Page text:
(Forbes, Robert Rapier, 2.Jun.2019) — Last week the Trump Administration announced plans to impose a 5% tax on all goods imported from Mexico unless “the illegal migration crisis is alleviated.” These tariffs would potentially rise to 25% by October.
Many business groups immediately came out against the idea. Neil Bradley, chief policy officer for the U.S. Chamber of Commerce, said “Imposing tariffs on goods from Mexico is exactly the wrong move. These tariffs will be paid by American families and businesses without doing a thing to solve the very real problems at the border.”
Iowa Republican Chuck Grassley, who has seen farmers impacted by retaliatory tariffs in our trade war with China, blasted the idea, stating that “trade policy and border security are separate issues. This is a misuse of presidential tariff authority and counter to congressional intent.”
Whenever implementing new policies, the risk of unintended consequences is always present. This means that there can be potential outcomes that are not foreseen by a change in policy. In some cases, new policies have led to worse outcomes because of unintended consequences.
We have already seen this with the trade war with China. After raising tariffs on Chinese goods, China retaliated by raising tariffs on many U.S. goods, including agricultural products. Farmers have been hit hard by this change of policies, which is why Senator Grassley is so sensitive about the issue.That long preamble brings me to my point, which is the potential impact on our most important natural gas export market.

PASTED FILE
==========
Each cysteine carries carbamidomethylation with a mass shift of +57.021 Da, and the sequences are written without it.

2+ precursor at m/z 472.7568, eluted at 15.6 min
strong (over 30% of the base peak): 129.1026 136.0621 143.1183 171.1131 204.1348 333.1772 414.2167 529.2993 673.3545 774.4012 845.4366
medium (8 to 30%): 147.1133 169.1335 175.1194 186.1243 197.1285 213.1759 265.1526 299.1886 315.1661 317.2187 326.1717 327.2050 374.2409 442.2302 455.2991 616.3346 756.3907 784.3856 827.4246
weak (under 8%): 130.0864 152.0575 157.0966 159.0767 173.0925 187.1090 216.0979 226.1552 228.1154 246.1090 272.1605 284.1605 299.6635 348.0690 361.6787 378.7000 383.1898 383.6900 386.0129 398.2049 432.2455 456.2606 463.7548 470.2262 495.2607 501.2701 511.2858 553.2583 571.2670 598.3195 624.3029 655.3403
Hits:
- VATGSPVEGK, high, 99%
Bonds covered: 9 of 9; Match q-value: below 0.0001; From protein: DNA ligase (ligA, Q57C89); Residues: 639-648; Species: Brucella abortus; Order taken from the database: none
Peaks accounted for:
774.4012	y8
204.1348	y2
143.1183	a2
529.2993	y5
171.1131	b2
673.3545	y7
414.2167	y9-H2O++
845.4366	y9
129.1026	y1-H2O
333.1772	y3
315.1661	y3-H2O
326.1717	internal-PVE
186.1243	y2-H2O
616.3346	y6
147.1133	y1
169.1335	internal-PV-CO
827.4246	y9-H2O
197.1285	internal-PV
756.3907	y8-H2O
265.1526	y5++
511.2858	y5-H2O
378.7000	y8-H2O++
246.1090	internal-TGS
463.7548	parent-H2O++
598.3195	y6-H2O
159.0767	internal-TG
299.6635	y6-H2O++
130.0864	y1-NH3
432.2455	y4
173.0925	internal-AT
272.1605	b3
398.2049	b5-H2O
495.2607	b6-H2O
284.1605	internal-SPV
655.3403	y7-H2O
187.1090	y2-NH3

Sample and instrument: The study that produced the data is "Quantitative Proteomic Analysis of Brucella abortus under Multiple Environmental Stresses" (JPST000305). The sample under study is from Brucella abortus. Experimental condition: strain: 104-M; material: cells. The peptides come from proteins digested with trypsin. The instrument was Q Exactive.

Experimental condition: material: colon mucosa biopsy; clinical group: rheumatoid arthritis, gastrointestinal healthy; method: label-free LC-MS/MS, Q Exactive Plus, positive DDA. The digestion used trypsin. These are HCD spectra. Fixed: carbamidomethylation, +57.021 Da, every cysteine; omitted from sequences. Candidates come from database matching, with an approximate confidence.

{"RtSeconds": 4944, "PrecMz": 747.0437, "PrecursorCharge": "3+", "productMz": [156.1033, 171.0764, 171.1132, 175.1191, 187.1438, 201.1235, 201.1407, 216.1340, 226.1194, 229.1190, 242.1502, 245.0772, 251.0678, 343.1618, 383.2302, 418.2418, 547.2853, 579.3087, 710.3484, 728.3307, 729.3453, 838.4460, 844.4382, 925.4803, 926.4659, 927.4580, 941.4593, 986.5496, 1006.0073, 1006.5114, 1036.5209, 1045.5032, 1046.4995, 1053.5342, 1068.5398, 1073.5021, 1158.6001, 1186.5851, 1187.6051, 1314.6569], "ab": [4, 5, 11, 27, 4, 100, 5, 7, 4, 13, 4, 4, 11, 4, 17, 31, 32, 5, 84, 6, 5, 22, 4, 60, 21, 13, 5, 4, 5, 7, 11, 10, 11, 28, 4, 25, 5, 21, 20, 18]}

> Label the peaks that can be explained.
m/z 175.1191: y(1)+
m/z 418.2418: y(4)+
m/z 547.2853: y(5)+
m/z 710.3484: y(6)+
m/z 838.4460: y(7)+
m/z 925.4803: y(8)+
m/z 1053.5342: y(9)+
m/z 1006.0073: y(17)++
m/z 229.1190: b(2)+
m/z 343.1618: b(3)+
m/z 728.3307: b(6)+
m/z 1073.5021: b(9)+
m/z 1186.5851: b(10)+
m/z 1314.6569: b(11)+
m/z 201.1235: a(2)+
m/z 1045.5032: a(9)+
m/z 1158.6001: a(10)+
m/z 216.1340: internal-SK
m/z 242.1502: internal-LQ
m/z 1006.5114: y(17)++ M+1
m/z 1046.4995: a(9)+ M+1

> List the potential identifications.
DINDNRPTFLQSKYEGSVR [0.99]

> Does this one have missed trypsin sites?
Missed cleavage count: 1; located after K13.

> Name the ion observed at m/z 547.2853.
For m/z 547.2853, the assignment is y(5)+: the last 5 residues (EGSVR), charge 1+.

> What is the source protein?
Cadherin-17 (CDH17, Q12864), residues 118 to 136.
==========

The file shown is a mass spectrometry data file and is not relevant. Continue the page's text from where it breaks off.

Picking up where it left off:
U.S. natural gas production has surged as a consequence of the shale revolution. After hitting the lowest point in decades in 2005, U.S. natural gas production has risen nearly every year since. Along the way, the U.S. became the world’s top natural gas producer. In 2018, U.S. natural gas production was 73% higher than in 2005.
There have been many consequences of this boom. One is that carbon dioxide emissions in the U.S. declined by more than any other country over the past decade, largely a result of utilities switching from coal to natural gas. Low natural gas prices benefited consumers, and many industries took advantage by locating new manufacturing capacity in the U.S.
Another consequence is that U.S. export trade in natural gas skyrocketed. In 2005, the U.S. exported about 700 billion cubic feet (Bcf) of natural gas, primarily to Canada and Mexico by pipeline. By 2018, total natural gas exports had increased by a factor of five to 3.6 trillion cubic feet (Tcf).
Most of this growth was in exports to Mexico, which imported 1.7 Tcf of U.S. natural gas in 2018. This is a far greater total than for any other country, and is in fact more than all liquefied natural gas (LNG) exports to all countries.
To put this number into perspective, pipeline exports to Mexico are now equivalent to 5.2% of total U.S. natural gas production. These exports are a boon to U.S. natural gas producers, as well as pipeline companies that are building out the pipeline infrastructure to move the gas south of the border.
Natural gas demand in Mexico is projected to continuing growing, as a result of new electrical generation capacity additions. That demand will be primarily satisfied by more imports from the U.S. That is, unless Mexico retaliates and natural gas producers end up paying the sort of price U.S. farmers have paid as casualties in a trade war.